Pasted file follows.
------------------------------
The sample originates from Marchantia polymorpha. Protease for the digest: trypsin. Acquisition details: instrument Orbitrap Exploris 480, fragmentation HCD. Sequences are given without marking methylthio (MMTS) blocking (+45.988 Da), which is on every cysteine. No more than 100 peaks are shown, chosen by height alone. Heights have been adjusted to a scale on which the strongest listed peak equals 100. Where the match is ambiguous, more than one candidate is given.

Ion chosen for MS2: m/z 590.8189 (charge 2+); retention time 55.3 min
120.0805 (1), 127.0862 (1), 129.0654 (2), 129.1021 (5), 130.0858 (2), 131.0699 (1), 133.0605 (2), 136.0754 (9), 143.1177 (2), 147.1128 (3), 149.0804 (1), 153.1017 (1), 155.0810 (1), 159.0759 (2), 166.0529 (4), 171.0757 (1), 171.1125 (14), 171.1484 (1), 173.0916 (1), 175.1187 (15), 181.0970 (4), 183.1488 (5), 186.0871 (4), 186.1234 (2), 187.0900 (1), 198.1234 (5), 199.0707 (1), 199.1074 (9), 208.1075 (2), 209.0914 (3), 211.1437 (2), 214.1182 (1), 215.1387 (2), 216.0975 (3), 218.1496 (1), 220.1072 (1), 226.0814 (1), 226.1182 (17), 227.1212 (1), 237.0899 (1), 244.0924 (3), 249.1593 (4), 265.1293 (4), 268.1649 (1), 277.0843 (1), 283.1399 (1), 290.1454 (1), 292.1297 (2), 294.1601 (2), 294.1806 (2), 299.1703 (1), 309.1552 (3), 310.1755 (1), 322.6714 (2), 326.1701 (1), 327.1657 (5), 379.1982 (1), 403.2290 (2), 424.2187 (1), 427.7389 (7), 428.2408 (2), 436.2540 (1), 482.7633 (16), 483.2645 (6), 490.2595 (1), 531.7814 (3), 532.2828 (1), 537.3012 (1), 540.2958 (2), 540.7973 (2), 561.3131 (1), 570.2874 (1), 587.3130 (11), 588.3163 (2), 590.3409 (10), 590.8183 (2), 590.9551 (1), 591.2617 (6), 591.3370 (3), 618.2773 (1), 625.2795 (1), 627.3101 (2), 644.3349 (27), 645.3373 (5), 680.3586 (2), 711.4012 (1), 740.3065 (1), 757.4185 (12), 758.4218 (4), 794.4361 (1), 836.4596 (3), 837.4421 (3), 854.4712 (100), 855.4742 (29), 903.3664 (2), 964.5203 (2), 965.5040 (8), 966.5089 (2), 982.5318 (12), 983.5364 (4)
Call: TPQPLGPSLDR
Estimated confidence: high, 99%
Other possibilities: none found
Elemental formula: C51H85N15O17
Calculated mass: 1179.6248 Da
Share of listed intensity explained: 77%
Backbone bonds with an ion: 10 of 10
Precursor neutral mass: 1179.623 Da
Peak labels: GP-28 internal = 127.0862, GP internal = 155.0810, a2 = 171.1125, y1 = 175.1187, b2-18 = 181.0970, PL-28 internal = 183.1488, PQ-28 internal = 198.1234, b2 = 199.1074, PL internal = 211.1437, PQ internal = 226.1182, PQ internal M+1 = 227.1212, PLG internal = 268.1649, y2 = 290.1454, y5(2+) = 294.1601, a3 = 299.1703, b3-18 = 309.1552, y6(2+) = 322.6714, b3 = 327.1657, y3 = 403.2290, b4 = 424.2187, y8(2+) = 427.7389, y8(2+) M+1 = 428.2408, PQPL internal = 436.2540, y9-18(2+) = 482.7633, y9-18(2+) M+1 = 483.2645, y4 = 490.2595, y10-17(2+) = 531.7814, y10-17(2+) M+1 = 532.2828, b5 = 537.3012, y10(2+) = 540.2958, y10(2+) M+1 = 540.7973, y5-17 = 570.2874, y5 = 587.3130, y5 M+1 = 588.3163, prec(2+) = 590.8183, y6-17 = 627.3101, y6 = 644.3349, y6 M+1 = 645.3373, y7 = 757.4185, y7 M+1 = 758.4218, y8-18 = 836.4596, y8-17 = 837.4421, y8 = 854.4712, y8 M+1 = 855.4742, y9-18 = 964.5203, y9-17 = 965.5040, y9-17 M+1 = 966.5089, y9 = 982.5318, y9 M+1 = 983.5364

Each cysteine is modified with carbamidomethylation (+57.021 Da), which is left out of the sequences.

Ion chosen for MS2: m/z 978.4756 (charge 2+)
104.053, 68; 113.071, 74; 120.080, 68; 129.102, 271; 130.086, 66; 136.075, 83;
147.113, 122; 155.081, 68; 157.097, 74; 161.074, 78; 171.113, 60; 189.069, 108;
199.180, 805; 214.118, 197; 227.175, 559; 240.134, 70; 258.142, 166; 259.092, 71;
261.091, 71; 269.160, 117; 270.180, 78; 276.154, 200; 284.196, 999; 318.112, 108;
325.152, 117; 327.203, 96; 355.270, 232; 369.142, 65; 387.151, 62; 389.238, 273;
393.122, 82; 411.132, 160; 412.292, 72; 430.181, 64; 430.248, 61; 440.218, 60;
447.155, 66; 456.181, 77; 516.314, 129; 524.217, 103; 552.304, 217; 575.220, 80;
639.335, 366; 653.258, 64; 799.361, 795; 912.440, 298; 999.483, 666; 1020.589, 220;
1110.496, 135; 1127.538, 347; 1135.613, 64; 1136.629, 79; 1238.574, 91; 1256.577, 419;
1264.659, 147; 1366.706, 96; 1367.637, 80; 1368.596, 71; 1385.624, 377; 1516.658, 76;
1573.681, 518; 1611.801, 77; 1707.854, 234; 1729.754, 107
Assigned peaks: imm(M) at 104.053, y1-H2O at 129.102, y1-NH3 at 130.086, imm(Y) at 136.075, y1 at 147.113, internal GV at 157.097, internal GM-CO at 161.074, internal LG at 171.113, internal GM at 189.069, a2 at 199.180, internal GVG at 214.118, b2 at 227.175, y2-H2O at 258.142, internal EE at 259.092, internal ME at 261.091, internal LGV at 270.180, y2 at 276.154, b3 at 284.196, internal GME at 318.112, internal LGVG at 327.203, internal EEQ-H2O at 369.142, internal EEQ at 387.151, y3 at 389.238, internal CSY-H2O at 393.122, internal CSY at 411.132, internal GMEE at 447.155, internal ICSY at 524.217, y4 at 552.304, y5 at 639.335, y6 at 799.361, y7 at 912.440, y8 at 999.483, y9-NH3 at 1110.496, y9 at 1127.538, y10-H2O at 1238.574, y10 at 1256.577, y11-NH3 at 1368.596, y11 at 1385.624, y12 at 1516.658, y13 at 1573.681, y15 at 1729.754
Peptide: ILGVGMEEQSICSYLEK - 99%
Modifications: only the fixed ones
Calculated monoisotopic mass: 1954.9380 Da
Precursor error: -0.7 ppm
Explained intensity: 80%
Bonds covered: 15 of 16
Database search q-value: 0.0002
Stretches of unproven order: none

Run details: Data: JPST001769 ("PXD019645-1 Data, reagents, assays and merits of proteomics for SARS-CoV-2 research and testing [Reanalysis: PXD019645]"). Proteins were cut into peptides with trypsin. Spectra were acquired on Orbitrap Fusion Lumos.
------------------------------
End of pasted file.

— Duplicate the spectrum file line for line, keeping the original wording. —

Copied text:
The sample originates from Marchantia polymorpha. Protease for the digest: trypsin. Acquisition details: instrument Orbitrap Exploris 480, fragmentation HCD. Sequences are given without marking methylthio (MMTS) blocking (+45.988 Da), which is on every cysteine. No more than 100 peaks are shown, chosen by height alone. Heights have been adjusted to a scale on which the strongest listed peak equals 100. Where the match is ambiguous, more than one candidate is given.

Ion chosen for MS2: m/z 590.8189 (charge 2+); retention time 55.3 min
120.0805 (1), 127.0862 (1), 129.0654 (2), 129.1021 (5), 130.0858 (2), 131.0699 (1), 133.0605 (2), 136.0754 (9), 143.1177 (2), 147.1128 (3), 149.0804 (1), 153.1017 (1), 155.0810 (1), 159.0759 (2), 166.0529 (4), 171.0757 (1), 171.1125 (14), 171.1484 (1), 173.0916 (1), 175.1187 (15), 181.0970 (4), 183.1488 (5), 186.0871 (4), 186.1234 (2), 187.0900 (1), 198.1234 (5), 199.0707 (1), 199.1074 (9), 208.1075 (2), 209.0914 (3), 211.1437 (2), 214.1182 (1), 215.1387 (2), 216.0975 (3), 218.1496 (1), 220.1072 (1), 226.0814 (1), 226.1182 (17), 227.1212 (1), 237.0899 (1), 244.0924 (3), 249.1593 (4), 265.1293 (4), 268.1649 (1), 277.0843 (1), 283.1399 (1), 290.1454 (1), 292.1297 (2), 294.1601 (2), 294.1806 (2), 299.1703 (1), 309.1552 (3), 310.1755 (1), 322.6714 (2), 326.1701 (1), 327.1657 (5), 379.1982 (1), 403.2290 (2), 424.2187 (1), 427.7389 (7), 428.2408 (2), 436.2540 (1), 482.7633 (16), 483.2645 (6), 490.2595 (1), 531.7814 (3), 532.2828 (1), 537.3012 (1), 540.2958 (2), 540.7973 (2), 561.3131 (1), 570.2874 (1), 587.3130 (11), 588.3163 (2), 590.3409 (10), 590.8183 (2), 590.9551 (1), 591.2617 (6), 591.3370 (3), 618.2773 (1), 625.2795 (1), 627.3101 (2), 644.3349 (27), 645.3373 (5), 680.3586 (2), 711.4012 (1), 740.3065 (1), 757.4185 (12), 758.4218 (4), 794.4361 (1), 836.4596 (3), 837.4421 (3), 854.4712 (100), 855.4742 (29), 903.3664 (2), 964.5203 (2), 965.5040 (8), 966.5089 (2), 982.5318 (12), 983.5364 (4)
Call: TPQPLGPSLDR
Estimated confidence: high, 99%
Other possibilities: none found
Elemental formula: C51H85N15O17
Calculated mass: 1179.6248 Da
Share of listed intensity explained: 77%
Backbone bonds with an ion: 10 of 10
Precursor neutral mass: 1179.623 Da
Peak labels: GP-28 internal = 127.0862, GP internal = 155.0810, a2 = 171.1125, y1 = 175.1187, b2-18 = 181.0970, PL-28 internal = 183.1488, PQ-28 internal = 198.1234, b2 = 199.1074, PL internal = 211.1437, PQ internal = 226.1182, PQ internal M+1 = 227.1212, PLG internal = 268.1649, y2 = 290.1454, y5(2+) = 294.1601, a3 = 299.1703, b3-18 = 309.1552, y6(2+) = 322.6714, b3 = 327.1657, y3 = 403.2290, b4 = 424.2187, y8(2+) = 427.7389, y8(2+) M+1 = 428.2408, PQPL internal = 436.2540, y9-18(2+) = 482.7633, y9-18(2+) M+1 = 483.2645, y4 = 490.2595, y10-17(2+) = 531.7814, y10-17(2+) M+1 = 532.2828, b5 = 537.3012, y10(2+) = 540.2958, y10(2+) M+1 = 540.7973, y5-17 = 570.2874, y5 = 587.3130, y5 M+1 = 588.3163, prec(2+) = 590.8183, y6-17 = 627.3101, y6 = 644.3349, y6 M+1 = 645.3373, y7 = 757.4185, y7 M+1 = 758.4218, y8-18 = 836.4596, y8-17 = 837.4421, y8 = 854.4712, y8 M+1 = 855.4742, y9-18 = 964.5203, y9-17 = 965.5040, y9-17 M+1 = 966.5089, y9 = 982.5318, y9 M+1 = 983.5364

Each cysteine is modified with carbamidomethylation (+57.021 Da), which is left out of the sequences.

Ion chosen for MS2: m/z 978.4756 (charge 2+)
104.053, 68; 113.071, 74; 120.080, 68; 129.102, 271; 130.086, 66; 136.075, 83;
147.113, 122; 155.081, 68; 157.097, 74; 161.074, 78; 171.113, 60; 189.069, 108;
199.180, 805; 214.118, 197; 227.175, 559; 240.134, 70; 258.142, 166; 259.092, 71;
261.091, 71; 269.160, 117; 270.180, 78; 276.154, 200; 284.196, 999; 318.112, 108;
325.152, 117; 327.203, 96; 355.270, 232; 369.142, 65; 387.151, 62; 389.238, 273;
393.122, 82; 411.132, 160; 412.292, 72; 430.181, 64; 430.248, 61; 440.218, 60;
447.155, 66; 456.181, 77; 516.314, 129; 524.217, 103; 552.304, 217; 575.220, 80;
639.335, 366; 653.258, 64; 799.361, 795; 912.440, 298; 999.483, 666; 1020.589, 220;
1110.496, 135; 1127.538, 347; 1135.613, 64; 1136.629, 79; 1238.574, 91; 1256.577, 419;
1264.659, 147; 1366.706, 96; 1367.637, 80; 1368.596, 71; 1385.624, 377; 1516.658, 76;
1573.681, 518; 1611.801, 77; 1707.854, 234; 1729.754, 107
Assigned peaks: imm(M) at 104.053, y1-H2O at 129.102, y1-NH3 at 130.086, imm(Y) at 136.075, y1 at 147.113, internal GV at 157.097, internal GM-CO at 161.074, internal LG at 171.113, internal GM at 189.069, a2 at 199.180, internal GVG at 214.118, b2 at 227.175, y2-H2O at 258.142, internal EE at 259.092, internal ME at 261.091, internal LGV at 270.180, y2 at 276.154, b3 at 284.196, internal GME at 318.112, internal LGVG at 327.203, internal EEQ-H2O at 369.142, internal EEQ at 387.151, y3 at 389.238, internal CSY-H2O at 393.122, internal CSY at 411.132, internal GMEE at 447.155, internal ICSY at 524.217, y4 at 552.304, y5 at 639.335, y6 at 799.361, y7 at 912.440, y8 at 999.483, y9-NH3 at 1110.496, y9 at 1127.538, y10-H2O at 1238.574, y10 at 1256.577, y11-NH3 at 1368.596, y11 at 1385.624, y12 at 1516.658, y13 at 1573.681, y15 at 1729.754
Peptide: ILGVGMEEQSICSYLEK - 99%
Modifications: only the fixed ones
Calculated monoisotopic mass: 1954.9380 Da
Precursor error: -0.7 ppm
Explained intensity: 80%
Bonds covered: 15 of 16
Database search q-value: 0.0002
Stretches of unproven order: none

Run details: Data: JPST001769 ("PXD019645-1 Data, reagents, assays and merits of proteomics for SARS-CoV-2 research and testing [Reanalysis: PXD019645]"). Proteins were cut into peptides with trypsin. Spectra were acquired on Orbitrap Fusion Lumos.